‘@{pipeline().TriggerName}’ as TriggerName,

‘@{pipeline().TriggerTime}’ as TriggerTime

The above query will write the events information to a .CSV file. For that, we must define a sink dataset which will create a directory in ADLS container and CSV log file. Below snapshot shows you that I have selected the dataset type of Azure Data Lake Store Gen 2 and file format as .CSV.

Data Lake

I have used below the parameterized path that will make sure that the log file is generated in the correct folder structure with the proper file name.

Dynamic Content in Filename –

@concat(formatDateTime(convertTimeZone(utcnow(),’UTC’,’Central Standard Time’),’dd’),’/’,item().filename,’_’,formatDateTime(convertTimeZone(utcnow(),’UTC’,’Central Standard Time’),’dd-MM-yy_hh-mm-ss’),’_log’)

With this we are done with the configuration of log pipeline, after I save the pipeline, I need to publish it and run my pipeline. Now I can see the log file generated in ADLS container.

Authentication Method

After downloading the file, we can see that as per our query all the output is populated in the.CSV file.

Output .csv File

So, in this way we have configured the log pipeline with the help copy activity in ADF. The main advantage of configuring the log pipeline is we can get custom event’s output as data in .CSV file which will help a customer check the Execution status, Rows read, and rows written, etc.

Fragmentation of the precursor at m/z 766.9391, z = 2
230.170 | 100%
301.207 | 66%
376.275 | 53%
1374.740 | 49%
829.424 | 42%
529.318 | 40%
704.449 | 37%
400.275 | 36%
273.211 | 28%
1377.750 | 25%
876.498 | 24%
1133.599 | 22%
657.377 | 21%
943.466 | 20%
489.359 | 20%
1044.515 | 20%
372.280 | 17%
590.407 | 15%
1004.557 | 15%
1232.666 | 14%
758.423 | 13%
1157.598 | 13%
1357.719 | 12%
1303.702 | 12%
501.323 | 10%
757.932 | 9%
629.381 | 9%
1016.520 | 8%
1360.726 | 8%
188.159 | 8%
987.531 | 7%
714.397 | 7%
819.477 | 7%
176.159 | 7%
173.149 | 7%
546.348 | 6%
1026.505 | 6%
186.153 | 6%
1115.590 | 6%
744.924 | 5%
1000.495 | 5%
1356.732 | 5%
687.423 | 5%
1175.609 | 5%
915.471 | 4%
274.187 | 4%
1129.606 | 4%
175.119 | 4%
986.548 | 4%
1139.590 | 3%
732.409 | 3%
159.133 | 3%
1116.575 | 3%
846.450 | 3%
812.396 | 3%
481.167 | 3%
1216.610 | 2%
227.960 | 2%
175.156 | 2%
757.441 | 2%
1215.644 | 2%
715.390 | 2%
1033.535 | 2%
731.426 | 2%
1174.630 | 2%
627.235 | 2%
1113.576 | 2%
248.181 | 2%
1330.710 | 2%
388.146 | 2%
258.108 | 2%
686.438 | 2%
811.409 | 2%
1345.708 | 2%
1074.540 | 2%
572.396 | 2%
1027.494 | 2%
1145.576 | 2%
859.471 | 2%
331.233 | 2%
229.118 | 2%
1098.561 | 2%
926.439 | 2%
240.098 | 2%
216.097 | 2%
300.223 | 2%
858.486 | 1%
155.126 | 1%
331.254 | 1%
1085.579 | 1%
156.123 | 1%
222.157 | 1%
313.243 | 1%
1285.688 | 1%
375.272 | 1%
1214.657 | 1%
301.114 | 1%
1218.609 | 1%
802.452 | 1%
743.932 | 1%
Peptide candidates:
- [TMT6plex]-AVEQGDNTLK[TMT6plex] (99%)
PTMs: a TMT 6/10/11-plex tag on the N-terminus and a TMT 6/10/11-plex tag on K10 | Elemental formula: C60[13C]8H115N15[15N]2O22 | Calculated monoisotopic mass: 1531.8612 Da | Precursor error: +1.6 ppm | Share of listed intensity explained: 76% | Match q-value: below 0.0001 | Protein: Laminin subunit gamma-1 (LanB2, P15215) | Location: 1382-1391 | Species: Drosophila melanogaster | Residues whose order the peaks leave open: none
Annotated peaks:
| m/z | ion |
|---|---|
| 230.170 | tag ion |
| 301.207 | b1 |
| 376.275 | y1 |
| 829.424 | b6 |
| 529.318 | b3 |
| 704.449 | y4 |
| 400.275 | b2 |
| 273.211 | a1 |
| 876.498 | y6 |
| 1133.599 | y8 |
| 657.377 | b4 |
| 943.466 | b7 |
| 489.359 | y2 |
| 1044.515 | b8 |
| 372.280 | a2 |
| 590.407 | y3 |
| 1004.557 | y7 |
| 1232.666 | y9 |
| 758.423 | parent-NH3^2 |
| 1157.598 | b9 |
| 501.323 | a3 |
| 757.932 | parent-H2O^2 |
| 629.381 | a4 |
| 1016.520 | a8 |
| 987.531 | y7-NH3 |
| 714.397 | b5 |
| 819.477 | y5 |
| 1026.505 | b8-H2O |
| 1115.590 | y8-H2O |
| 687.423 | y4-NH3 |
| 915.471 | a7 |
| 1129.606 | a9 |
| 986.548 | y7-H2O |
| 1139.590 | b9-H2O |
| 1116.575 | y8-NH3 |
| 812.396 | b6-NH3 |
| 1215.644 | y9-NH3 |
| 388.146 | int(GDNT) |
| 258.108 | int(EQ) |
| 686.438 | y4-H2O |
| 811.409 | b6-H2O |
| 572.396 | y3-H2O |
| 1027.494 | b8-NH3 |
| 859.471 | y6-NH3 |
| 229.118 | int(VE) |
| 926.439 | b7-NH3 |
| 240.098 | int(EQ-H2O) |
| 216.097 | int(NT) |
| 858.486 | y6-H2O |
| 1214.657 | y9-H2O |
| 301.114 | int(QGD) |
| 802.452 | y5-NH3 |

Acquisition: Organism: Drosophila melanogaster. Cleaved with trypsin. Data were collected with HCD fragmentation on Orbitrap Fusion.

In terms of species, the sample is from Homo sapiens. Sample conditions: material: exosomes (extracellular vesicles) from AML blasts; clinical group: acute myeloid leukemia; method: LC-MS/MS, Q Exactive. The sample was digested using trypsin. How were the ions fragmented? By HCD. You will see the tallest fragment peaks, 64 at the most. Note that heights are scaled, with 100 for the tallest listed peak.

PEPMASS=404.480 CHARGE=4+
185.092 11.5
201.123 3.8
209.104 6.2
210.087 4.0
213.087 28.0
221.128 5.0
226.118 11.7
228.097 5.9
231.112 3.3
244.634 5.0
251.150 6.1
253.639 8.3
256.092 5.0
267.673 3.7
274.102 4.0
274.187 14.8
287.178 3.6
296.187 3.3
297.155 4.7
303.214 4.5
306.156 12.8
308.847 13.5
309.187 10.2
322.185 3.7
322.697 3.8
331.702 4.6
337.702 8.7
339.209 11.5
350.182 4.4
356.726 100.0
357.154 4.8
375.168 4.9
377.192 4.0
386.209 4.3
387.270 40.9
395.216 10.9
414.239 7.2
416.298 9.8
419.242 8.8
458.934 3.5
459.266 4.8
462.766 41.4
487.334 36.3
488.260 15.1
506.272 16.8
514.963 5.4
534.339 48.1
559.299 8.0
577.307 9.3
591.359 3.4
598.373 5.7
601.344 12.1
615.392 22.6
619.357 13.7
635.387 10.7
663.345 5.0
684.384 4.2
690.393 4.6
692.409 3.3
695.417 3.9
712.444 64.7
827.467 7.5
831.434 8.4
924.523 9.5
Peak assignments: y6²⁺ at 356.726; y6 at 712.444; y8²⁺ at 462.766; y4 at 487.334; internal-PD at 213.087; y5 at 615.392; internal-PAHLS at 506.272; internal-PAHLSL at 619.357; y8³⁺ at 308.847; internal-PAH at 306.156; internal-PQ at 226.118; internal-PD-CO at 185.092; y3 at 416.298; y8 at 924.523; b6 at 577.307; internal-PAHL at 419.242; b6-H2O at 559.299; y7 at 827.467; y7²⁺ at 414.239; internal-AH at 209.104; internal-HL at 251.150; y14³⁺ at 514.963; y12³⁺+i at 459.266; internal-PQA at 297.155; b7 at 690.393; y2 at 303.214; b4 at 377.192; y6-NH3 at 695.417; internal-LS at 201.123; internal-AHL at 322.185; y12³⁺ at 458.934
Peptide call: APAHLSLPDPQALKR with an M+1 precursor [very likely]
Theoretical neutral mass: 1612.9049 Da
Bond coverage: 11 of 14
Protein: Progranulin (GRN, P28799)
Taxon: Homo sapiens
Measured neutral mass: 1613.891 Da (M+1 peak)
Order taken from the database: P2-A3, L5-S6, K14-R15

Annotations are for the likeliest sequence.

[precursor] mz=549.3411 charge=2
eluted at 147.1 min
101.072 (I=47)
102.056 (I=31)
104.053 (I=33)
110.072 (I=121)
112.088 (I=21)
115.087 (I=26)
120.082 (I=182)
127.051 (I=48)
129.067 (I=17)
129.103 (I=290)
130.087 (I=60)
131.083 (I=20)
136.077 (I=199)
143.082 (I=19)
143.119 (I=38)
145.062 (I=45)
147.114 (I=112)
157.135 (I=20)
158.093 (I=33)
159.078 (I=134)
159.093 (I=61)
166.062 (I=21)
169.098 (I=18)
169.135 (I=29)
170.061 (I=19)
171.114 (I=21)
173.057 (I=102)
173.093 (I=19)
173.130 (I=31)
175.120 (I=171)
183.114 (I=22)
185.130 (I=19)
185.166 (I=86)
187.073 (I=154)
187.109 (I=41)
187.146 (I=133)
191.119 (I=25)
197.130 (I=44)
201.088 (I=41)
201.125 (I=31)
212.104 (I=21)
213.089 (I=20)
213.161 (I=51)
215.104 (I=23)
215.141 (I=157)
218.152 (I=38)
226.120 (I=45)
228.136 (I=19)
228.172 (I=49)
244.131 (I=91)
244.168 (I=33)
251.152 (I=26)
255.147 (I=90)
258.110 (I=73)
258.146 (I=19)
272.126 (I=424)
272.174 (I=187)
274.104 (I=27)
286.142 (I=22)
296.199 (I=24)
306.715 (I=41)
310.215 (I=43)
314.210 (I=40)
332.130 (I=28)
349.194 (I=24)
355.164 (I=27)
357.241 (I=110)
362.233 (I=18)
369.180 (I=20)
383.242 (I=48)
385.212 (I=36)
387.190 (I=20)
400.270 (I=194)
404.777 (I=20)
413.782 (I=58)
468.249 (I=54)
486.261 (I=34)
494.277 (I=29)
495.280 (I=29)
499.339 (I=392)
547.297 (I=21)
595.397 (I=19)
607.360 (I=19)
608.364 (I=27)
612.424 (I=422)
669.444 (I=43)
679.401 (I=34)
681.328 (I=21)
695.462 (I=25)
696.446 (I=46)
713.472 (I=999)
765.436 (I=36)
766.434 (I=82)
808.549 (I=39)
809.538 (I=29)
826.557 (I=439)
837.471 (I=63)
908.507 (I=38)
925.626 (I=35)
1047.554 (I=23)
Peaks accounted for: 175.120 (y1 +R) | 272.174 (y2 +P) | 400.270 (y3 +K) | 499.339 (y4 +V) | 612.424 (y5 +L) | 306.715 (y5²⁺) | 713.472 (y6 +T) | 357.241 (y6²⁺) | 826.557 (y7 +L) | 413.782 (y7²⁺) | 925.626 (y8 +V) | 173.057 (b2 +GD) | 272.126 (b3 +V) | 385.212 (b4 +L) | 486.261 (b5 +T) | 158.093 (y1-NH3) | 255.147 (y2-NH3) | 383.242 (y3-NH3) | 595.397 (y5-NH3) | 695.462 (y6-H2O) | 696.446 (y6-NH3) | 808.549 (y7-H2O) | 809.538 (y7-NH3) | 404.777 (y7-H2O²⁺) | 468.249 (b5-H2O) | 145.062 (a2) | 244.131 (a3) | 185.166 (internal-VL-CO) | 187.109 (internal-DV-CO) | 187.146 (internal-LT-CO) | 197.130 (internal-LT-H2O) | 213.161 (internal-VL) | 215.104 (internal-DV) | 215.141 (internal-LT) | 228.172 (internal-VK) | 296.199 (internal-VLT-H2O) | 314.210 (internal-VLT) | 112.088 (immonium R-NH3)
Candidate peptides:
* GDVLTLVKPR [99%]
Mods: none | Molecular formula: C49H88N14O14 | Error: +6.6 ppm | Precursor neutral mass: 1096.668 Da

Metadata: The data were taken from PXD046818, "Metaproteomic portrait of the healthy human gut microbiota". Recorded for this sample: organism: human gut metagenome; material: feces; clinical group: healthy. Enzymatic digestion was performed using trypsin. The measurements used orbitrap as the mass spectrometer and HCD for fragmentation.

Why Perficient?

Our more than 20 years of data experience across industries gives us a deep understanding of current data trends. As an award-winning, Gold-Certified Microsoft partner and one of just a handful of National Solution Providers, we are a recognized cloud expert with years of experience helping enterprises make the most out of the Microsoft cloud.

Ready to bring your data together to take advantage of advanced analytics with Azure? Contact our team about this solution.

Thoughts on “Log Pipeline Executions to File in Azure Data Factory”

  1. An immensely informative article!!👌
    I did have knowledge of Log Pipeline Executions to File in Azure Data Factory but never before did I understand this much about it. Thanks for putting together all the important information to be known about the system as a whole.
    Will surely keep this in mind!!
    Many, many congratulations Rohit, for this gem of an informative blog-post!! 😊👍💐
    Looking forward to reading many more such articles from you in future.
    All the best!

  2. Suraj Singh Thakur

    Awesome!! Blog and Very Good demonstration for Log Pipeline in ADF. Surely this will going to help me and other as well in their tasks. Thanks Rohit for this informative blog!!

  3. Really happy to see ur blog Rohit. It will help many ones, good going rohit keep it up. Best wishes☺

  4. Very well done👍 good job… Sure it will help me a lot in my upcoming project… Keep it up !! All the best!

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Rohit Dhande, Senior Technical Consultant

Rohit Dhande is a Senior Technical Consultant at Perficient, with over 7 years of experience in Cloud and on-prem solutions. He has hands-on in DevOps, ETL tools, data warehousing, application configurations, source code management, patch management, building, automating, managing, and release of code in different environments and deploying to Servers. He is Certified ScrumMaster® and has global certification in AWS Cloud, Red Hat, Microsoft Azure and GCP Cloud. Rohit is a fun-loving, creative problem solver who enjoys working with the team to create exceptional outcomes.